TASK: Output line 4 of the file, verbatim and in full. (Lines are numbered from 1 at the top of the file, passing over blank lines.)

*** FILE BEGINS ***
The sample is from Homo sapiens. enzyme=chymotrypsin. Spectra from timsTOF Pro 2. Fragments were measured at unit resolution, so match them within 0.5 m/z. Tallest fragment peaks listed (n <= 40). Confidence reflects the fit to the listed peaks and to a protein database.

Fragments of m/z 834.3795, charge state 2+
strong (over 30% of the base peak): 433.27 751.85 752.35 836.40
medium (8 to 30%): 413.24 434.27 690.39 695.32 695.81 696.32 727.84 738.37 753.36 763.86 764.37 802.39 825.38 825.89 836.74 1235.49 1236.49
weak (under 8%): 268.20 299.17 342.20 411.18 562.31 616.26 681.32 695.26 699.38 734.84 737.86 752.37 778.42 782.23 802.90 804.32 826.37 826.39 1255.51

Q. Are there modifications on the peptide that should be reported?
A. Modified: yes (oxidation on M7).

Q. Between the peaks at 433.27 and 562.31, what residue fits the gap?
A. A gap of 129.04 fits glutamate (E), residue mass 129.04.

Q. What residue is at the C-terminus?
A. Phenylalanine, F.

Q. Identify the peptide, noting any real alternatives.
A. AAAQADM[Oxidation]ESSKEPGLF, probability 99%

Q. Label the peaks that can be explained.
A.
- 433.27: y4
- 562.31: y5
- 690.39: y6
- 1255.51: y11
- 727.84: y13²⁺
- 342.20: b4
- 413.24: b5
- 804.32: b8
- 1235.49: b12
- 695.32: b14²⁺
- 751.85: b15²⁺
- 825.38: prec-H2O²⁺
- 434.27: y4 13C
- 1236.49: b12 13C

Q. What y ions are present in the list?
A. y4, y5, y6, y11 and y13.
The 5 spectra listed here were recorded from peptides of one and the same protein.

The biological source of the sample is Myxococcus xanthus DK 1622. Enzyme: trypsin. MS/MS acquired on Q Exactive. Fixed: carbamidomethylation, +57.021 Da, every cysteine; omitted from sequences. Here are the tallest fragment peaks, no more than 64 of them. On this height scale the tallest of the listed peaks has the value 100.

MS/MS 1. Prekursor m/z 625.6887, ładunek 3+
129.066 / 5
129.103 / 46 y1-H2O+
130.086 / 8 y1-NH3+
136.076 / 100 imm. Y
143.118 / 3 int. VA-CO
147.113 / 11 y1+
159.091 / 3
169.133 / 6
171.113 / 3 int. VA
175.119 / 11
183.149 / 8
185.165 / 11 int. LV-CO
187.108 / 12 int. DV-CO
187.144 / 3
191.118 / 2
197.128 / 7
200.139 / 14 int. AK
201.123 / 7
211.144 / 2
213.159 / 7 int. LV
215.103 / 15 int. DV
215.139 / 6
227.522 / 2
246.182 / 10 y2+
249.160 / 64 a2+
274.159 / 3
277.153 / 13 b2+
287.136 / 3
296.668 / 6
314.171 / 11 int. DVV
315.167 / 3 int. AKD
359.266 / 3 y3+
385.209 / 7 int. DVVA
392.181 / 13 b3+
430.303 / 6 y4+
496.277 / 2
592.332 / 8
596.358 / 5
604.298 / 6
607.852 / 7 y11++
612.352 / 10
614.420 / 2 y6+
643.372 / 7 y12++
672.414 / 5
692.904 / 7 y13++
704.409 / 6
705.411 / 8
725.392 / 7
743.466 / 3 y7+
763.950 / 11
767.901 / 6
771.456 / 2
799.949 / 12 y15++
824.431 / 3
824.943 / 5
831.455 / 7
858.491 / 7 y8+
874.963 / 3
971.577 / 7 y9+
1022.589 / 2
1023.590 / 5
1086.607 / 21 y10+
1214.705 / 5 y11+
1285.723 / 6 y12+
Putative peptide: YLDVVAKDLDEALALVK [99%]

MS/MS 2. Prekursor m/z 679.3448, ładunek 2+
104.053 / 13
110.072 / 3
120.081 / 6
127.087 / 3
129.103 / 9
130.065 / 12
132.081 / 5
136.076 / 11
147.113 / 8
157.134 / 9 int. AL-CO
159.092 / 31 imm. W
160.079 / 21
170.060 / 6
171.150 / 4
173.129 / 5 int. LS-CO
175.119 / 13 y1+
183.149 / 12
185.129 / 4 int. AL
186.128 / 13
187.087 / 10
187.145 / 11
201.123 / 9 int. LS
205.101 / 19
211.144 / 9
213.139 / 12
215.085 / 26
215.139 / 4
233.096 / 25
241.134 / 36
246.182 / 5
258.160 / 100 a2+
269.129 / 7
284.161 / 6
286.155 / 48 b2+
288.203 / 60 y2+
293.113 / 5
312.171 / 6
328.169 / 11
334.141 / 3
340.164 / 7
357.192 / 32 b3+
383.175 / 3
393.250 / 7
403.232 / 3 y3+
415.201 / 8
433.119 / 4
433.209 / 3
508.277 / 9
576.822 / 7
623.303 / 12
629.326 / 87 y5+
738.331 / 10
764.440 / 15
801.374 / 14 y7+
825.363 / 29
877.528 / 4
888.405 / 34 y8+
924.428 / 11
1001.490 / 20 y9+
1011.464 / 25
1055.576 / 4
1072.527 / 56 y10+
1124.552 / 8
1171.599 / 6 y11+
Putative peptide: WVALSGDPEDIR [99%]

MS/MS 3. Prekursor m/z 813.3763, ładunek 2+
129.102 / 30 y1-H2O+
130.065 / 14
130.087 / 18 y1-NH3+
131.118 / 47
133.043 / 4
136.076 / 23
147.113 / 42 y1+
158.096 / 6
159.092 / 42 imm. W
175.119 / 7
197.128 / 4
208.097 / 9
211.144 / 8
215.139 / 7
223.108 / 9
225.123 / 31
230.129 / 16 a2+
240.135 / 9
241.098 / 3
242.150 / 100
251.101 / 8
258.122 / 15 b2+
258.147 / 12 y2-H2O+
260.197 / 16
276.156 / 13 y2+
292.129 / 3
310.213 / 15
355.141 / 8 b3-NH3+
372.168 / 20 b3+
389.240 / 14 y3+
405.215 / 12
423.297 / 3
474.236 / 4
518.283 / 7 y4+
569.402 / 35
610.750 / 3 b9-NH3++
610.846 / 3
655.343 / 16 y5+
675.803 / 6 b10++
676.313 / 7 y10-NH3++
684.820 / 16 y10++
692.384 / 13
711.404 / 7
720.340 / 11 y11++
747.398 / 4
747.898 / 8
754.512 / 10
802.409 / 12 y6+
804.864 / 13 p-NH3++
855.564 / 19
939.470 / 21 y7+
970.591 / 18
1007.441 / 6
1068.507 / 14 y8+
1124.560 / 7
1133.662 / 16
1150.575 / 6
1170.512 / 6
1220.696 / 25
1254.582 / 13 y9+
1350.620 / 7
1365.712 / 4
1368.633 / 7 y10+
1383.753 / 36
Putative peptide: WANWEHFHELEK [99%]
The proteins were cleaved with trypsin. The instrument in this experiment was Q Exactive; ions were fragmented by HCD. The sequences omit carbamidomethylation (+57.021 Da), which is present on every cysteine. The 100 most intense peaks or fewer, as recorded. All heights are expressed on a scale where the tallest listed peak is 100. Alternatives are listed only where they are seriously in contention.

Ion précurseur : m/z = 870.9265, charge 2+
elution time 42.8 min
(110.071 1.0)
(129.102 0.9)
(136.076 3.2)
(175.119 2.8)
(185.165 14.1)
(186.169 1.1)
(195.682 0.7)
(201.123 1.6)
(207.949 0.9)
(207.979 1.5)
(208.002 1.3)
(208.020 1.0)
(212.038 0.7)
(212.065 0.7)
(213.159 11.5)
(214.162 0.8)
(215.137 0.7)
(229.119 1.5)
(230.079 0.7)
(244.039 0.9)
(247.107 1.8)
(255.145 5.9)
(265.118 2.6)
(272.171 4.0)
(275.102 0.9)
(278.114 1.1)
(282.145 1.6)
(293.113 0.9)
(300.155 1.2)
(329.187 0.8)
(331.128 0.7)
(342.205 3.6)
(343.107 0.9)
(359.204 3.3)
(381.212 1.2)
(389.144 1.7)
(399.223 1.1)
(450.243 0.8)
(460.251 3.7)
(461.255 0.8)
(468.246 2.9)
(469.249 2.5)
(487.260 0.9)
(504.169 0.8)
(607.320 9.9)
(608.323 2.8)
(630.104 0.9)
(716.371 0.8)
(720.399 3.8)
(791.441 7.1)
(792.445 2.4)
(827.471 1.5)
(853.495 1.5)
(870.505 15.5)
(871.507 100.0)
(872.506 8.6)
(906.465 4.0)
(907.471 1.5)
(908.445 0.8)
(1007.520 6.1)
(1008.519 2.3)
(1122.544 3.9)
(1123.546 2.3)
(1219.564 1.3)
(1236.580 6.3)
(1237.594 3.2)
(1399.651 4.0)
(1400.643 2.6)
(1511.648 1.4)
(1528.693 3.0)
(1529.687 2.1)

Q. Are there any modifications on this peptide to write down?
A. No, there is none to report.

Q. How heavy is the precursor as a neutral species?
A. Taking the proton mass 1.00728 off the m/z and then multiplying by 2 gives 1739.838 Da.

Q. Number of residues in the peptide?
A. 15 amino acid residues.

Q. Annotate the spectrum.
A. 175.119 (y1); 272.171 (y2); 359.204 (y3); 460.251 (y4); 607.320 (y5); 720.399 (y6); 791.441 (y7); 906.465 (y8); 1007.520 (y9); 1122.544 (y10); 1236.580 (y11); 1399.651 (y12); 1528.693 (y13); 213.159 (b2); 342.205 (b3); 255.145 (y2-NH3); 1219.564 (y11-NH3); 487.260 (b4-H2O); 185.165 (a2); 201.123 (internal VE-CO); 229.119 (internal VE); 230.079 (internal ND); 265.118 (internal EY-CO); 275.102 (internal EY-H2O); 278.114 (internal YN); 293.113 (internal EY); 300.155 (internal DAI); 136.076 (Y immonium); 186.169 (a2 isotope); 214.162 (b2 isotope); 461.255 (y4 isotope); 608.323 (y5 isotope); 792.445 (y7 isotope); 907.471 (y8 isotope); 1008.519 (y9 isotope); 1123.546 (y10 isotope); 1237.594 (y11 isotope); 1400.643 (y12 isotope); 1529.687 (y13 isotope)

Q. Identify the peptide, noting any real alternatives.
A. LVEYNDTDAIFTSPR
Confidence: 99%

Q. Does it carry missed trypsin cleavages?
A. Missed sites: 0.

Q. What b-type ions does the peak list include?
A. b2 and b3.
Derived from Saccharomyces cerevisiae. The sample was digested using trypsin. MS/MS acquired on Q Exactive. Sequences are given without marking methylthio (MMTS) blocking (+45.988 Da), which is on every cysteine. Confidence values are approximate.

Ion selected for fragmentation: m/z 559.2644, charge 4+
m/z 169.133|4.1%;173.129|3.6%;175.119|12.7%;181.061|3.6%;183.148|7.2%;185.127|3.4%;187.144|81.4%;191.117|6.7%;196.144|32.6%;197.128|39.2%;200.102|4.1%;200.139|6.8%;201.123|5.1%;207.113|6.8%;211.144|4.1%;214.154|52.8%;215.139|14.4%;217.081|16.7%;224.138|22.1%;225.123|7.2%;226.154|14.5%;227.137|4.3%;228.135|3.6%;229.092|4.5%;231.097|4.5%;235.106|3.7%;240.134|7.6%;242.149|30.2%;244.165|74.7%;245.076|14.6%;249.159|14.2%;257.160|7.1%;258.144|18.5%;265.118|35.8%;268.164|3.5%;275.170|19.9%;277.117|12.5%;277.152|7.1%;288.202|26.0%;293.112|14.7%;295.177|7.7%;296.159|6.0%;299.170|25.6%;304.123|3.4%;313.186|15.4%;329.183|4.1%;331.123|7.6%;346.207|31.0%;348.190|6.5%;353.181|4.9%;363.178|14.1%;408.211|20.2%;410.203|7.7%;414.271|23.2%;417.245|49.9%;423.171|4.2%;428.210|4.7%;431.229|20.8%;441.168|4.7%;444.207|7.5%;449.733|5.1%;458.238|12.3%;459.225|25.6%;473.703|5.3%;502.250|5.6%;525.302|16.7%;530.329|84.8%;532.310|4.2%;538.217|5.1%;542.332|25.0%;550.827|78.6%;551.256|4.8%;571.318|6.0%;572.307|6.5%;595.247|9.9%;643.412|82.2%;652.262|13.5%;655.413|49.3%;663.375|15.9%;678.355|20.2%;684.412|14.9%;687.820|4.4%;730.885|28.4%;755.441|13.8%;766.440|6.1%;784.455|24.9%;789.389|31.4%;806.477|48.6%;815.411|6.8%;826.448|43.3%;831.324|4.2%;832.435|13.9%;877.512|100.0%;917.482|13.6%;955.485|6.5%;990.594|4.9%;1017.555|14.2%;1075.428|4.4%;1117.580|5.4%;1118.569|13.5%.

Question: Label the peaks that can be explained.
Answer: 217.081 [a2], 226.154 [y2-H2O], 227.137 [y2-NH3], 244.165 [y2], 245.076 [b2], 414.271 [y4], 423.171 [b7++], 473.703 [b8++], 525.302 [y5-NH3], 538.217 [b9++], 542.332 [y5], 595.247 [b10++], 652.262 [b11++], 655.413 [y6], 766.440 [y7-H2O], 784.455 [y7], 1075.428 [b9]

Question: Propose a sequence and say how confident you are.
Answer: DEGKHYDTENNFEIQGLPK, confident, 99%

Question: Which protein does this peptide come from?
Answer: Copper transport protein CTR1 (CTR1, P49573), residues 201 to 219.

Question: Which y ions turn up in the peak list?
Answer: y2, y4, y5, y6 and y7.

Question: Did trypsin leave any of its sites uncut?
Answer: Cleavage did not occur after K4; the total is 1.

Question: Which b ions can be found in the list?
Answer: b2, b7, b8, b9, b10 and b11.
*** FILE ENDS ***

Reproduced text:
medium (8 to 30%): 413.24 434.27 690.39 695.32 695.81 696.32 727.84 738.37 753.36 763.86 764.37 802.39 825.38 825.89 836.74 1235.49 1236.49